If He Hadn’t Died I Wouldn’t Have Cared
I was driving to a poker game with a friend who’d come in from Colorado, and we were just outside of the town we both grew up in.
It’s Georgia piedmont, good for deer hunting, in fact I used to have a barber down in Florida who went up there every season, just coincidentally.
The state road wound through an industrial park there in the woods and was criss-crossed by railways. So we could see this column of black smoke a mile or so before we could tell what it came from.
There were some other fellows who headed out later and by the time they came along there were emergency vehicles and no smoke, but when we cleared the curve there was just a car body on fire in a small patch of woods between the road and the wall of a factory away to the right.
Two guys in working clothes stood off over toward the building with their eyes on the fire, and another person was just laid out on the ground in an open area between the burning car shell and the highway with his arms out and his face up to the sky.
At the time my buddy was on the phone with someone at work, and I nearly rear-ended a Jeep that simply stopped in the road just as we crossed the tracks leading to the factory. Obviously someone had called somebody by this point, so he kept his conversation up and I circumnavigated the Jeep, and I found out when we talked at the game that he thought it was a woman lying on the grass.
So I looked it up when we got back. This is what the newspaper said:
“A man was killed in a one-vehicle wreck Friday afternoon on Georgia Highway 16, just west of Wilson Road, according to Griffin Police Department Lt. Mike Richardson. The man was driving west on Highway 16 when his car veered off the roadway, struck an embankment, entered the woods and came to rest in the area of the Coveris facility, formerly known as Exopack.”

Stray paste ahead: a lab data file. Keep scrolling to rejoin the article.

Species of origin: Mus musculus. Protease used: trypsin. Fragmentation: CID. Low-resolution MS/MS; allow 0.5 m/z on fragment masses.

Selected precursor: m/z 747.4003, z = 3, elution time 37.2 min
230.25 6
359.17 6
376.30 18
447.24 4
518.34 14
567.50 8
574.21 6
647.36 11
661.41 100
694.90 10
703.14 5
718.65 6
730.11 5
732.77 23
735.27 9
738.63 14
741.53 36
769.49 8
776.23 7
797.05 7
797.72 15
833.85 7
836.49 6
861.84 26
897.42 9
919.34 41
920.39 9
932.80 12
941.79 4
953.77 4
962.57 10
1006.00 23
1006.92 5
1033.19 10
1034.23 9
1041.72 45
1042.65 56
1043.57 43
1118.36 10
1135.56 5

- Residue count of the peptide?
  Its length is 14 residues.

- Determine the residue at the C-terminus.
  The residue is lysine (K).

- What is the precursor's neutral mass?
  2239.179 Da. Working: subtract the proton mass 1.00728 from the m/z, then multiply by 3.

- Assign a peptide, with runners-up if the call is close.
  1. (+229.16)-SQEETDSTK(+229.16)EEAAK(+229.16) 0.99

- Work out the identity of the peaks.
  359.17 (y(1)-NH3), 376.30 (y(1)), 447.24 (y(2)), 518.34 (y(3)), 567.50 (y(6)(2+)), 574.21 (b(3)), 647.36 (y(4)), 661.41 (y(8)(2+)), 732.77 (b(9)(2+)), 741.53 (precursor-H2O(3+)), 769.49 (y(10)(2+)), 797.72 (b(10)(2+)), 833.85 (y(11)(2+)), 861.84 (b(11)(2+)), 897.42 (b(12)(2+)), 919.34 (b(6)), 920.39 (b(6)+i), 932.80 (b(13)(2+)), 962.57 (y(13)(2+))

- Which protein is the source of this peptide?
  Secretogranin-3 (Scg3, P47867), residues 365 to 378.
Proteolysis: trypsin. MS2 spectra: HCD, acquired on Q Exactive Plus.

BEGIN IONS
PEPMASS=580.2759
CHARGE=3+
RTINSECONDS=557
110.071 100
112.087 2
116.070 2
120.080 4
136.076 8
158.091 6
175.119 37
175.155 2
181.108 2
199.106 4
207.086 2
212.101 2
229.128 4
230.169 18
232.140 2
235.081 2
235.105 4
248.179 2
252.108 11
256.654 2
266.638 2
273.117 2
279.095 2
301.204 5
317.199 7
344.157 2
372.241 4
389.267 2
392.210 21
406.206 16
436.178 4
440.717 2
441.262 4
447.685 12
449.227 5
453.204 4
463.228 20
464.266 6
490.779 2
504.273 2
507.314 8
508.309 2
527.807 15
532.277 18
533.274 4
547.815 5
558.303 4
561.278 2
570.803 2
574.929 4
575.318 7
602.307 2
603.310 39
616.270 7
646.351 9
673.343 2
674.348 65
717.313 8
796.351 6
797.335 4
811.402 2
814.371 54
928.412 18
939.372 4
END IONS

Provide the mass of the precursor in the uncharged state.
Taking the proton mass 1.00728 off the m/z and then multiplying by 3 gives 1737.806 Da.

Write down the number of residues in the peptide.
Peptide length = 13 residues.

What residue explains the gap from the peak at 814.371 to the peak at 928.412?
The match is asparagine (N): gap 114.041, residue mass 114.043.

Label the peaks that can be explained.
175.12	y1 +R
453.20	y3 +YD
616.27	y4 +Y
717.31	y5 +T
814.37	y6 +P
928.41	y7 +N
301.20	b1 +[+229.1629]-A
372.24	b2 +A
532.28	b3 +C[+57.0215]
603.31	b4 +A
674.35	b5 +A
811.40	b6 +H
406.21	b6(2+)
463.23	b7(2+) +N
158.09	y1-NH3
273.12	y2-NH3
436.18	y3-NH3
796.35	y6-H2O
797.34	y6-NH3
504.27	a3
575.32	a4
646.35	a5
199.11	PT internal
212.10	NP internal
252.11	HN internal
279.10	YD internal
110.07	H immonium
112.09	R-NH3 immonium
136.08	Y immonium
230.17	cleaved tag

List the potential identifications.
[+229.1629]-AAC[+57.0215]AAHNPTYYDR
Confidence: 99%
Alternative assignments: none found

Never could find out anything more than that. Tried to. I really wanted to know his name at least.
And the odd thing is, I don’t know him any better than if he’d never crossed the median and I’d just watched him drive by.
Even if he’d leaned out his window and cursed me as we passed, I still wouldn’t have wanted to know what people called him. But I saw him dead, or not long from it, so I do. I want to know.
You could say, well, it’s no wonder that people evolved to be interested in the facts related to other people’s deaths. Curiosity might help you avoid the same fate.
But I already know the circumstances. How this guy died doesn’t matter to me so much as the fact that I was there when it happened, and I saw him, and he wasn’t my enemy. So he becomes my Robert Paulson — in death we will have our own names because in death we become heroes.
Or maybe subconsciously you just can’t help thinking it could be you one day, and you could be in the middle of nowhere, and wouldn’t you want someone to take note and remember and say something?
That’s not how it feels, though. You just feel like you owe it to them.
You witness a baby being born, you ask after its name. You see a couple get married, you want to know their names.
And so if I knew this man’s name, then I would have seen a person who died lying in that tiny field. As it is, I’ve only driven past a corpse. And I would rather have done the former.
Paul Thomas Zenki is an essayist, ghostwriter, copywriter, marketer, songwriter, and consultant living in Athens, GA.